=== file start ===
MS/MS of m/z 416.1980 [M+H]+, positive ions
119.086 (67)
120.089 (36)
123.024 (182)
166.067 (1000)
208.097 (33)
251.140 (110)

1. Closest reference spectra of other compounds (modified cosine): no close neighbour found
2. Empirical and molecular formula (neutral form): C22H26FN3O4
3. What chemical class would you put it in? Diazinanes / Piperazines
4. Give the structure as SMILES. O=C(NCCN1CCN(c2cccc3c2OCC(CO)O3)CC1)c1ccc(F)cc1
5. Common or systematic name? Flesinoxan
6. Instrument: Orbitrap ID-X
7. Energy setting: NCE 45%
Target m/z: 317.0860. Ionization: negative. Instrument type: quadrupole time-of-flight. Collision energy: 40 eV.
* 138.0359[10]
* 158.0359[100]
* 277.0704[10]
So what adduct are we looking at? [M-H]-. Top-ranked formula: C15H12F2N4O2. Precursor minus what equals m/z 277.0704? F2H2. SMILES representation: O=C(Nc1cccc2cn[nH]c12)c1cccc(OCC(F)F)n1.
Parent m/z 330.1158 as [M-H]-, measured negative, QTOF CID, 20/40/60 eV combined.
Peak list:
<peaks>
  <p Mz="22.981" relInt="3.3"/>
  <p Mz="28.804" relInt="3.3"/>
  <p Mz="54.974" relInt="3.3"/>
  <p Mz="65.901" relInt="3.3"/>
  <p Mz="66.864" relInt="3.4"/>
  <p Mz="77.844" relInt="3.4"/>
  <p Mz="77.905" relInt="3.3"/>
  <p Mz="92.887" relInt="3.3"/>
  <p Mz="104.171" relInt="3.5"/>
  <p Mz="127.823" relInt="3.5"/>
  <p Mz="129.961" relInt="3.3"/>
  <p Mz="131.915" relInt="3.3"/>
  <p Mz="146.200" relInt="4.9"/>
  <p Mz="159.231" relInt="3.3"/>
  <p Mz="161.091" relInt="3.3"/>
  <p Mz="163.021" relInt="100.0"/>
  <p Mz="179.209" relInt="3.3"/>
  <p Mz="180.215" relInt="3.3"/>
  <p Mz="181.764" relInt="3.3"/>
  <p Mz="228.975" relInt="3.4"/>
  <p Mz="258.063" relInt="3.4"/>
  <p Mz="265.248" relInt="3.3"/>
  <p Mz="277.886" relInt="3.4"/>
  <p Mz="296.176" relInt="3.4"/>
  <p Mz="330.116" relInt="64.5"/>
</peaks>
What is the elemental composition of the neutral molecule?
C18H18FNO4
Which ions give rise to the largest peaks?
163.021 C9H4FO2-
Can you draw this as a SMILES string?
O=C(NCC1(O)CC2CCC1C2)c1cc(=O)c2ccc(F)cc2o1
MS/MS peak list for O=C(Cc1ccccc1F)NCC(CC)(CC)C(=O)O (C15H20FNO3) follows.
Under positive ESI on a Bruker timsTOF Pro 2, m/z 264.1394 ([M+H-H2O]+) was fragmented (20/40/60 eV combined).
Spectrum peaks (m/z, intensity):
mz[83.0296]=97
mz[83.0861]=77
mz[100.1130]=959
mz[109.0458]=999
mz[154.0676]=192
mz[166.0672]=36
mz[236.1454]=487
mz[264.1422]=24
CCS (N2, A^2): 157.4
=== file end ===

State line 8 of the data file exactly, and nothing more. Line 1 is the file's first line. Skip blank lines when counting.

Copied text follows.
1. Closest reference spectra of other compounds (modified cosine): no close neighbour found